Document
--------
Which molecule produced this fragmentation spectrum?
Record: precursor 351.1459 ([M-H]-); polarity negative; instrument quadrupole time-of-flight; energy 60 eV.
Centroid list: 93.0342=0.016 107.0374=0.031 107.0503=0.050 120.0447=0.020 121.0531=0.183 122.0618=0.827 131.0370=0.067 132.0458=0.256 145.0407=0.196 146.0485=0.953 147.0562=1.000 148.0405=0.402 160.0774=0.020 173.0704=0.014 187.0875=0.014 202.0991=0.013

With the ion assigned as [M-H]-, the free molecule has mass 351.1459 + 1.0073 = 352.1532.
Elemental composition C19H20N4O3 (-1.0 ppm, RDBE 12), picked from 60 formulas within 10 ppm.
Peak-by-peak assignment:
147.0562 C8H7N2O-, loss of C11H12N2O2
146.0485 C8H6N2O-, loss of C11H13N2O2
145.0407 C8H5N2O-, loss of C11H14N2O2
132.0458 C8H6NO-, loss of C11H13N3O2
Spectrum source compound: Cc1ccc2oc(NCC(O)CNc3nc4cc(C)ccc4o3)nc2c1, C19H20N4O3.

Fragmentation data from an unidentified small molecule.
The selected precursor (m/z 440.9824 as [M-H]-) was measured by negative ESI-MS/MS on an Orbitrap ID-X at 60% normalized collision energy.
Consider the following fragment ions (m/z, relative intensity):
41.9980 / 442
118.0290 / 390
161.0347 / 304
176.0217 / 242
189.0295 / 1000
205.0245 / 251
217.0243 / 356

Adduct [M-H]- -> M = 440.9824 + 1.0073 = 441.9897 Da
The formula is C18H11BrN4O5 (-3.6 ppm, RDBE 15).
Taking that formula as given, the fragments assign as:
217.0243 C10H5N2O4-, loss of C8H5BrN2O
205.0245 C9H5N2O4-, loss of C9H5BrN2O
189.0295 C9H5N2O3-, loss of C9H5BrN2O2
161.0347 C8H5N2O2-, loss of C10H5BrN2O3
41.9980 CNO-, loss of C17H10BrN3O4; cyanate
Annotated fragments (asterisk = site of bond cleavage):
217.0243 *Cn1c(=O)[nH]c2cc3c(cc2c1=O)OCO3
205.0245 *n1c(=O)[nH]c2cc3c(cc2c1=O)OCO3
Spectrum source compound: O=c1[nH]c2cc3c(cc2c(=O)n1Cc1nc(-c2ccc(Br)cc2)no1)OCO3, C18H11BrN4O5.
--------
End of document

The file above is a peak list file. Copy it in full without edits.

Which molecule produced this fragmentation spectrum?
Record: precursor 351.1459 ([M-H]-); polarity negative; instrument quadrupole time-of-flight; energy 60 eV.
Centroid list: 93.0342=0.016 107.0374=0.031 107.0503=0.050 120.0447=0.020 121.0531=0.183 122.0618=0.827 131.0370=0.067 132.0458=0.256 145.0407=0.196 146.0485=0.953 147.0562=1.000 148.0405=0.402 160.0774=0.020 173.0704=0.014 187.0875=0.014 202.0991=0.013

With the ion assigned as [M-H]-, the free molecule has mass 351.1459 + 1.0073 = 352.1532.
Elemental composition C19H20N4O3 (-1.0 ppm, RDBE 12), picked from 60 formulas within 10 ppm.
Peak-by-peak assignment:
147.0562 C8H7N2O-, loss of C11H12N2O2
146.0485 C8H6N2O-, loss of C11H13N2O2
145.0407 C8H5N2O-, loss of C11H14N2O2
132.0458 C8H6NO-, loss of C11H13N3O2
Spectrum source compound: Cc1ccc2oc(NCC(O)CNc3nc4cc(C)ccc4o3)nc2c1, C19H20N4O3.

Fragmentation data from an unidentified small molecule.
The selected precursor (m/z 440.9824 as [M-H]-) was measured by negative ESI-MS/MS on an Orbitrap ID-X at 60% normalized collision energy.
Consider the following fragment ions (m/z, relative intensity):
41.9980 / 442
118.0290 / 390
161.0347 / 304
176.0217 / 242
189.0295 / 1000
205.0245 / 251
217.0243 / 356

Adduct [M-H]- -> M = 440.9824 + 1.0073 = 441.9897 Da
The formula is C18H11BrN4O5 (-3.6 ppm, RDBE 15).
Taking that formula as given, the fragments assign as:
217.0243 C10H5N2O4-, loss of C8H5BrN2O
205.0245 C9H5N2O4-, loss of C9H5BrN2O
189.0295 C9H5N2O3-, loss of C9H5BrN2O2
161.0347 C8H5N2O2-, loss of C10H5BrN2O3
41.9980 CNO-, loss of C17H10BrN3O4; cyanate
Annotated fragments (asterisk = site of bond cleavage):
217.0243 *Cn1c(=O)[nH]c2cc3c(cc2c1=O)OCO3
205.0245 *n1c(=O)[nH]c2cc3c(cc2c1=O)OCO3
Spectrum source compound: O=c1[nH]c2cc3c(cc2c(=O)n1Cc1nc(-c2ccc(Br)cc2)no1)OCO3, C18H11BrN4O5.